Not bringing/taking notes. I used to not take notes into an interview or take notes in the interview. I assumed that it would make it look like I had a script if I came in with a notebook full of notes and that if I took too many notes during the interview I was missing the conversational piece. This ended when I was laid off and had 20 interviews in a month. I couldn’t keep it all straight otherwise. I am a writer so I would come in the door with pages of notes and questions. It actually helped my interviewing skills because I had a few talking points with me but more importantly I had literally pages of questions that I got to really examine the night before. Hiring Managers were impressed by the thoughtfulness of my inquiries and how much research I had done. The whole time I was worried about nothing. Side note: I recently heard a story of a person not getting the job because they didn’t have a notebook or anything at an interview. That was actual feedback. The manager thought she “didn’t really want to job” because of a lack of note-taking.  A very odd thing to assume but it’s an easy fix.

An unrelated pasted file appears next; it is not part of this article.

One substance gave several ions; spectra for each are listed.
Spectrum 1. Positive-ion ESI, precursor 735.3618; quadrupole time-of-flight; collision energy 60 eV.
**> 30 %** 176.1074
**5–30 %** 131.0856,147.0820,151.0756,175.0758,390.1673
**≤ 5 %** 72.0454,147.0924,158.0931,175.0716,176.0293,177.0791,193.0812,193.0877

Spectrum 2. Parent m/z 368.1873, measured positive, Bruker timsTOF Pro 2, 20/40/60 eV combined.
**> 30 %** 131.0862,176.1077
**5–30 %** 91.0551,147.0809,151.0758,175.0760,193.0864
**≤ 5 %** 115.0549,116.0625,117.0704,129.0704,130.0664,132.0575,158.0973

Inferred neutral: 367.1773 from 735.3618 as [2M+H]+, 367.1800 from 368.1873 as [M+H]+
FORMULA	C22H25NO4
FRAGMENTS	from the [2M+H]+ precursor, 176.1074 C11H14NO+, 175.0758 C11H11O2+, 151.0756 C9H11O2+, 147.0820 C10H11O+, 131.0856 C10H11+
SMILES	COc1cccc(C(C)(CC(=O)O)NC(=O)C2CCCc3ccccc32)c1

Not considering the people I was interviewing with. When you get to a certain point in your career you’re no longer interviewing once with your direct manager, more people are required to “buy in” to you as you move up the chain. My most recent experience was with 5 people with completely different viewpoints based on their job and how I was going to interact with them. The best thing to do is ask who you will be meeting with when the in-person interview is scheduled, find them on Linkedin and just take a peek at their backgrounds. I like to look at things like their current role, how long they have been in that role or at that company and if there is some kind of pattern. Patterns for me are has the person been able to do a lot at the company (do people moved up a lot), how long have most people stayed, do you have anything in common with them (same schools, experience, sorority etc). Consider all of this when you’re asking questions. And if you forgot to ask who you are interviewing with before the interview, adjust your general questions to fit the person you are talking to at the moment. The goal is to ask them questions that are in their scope to answer.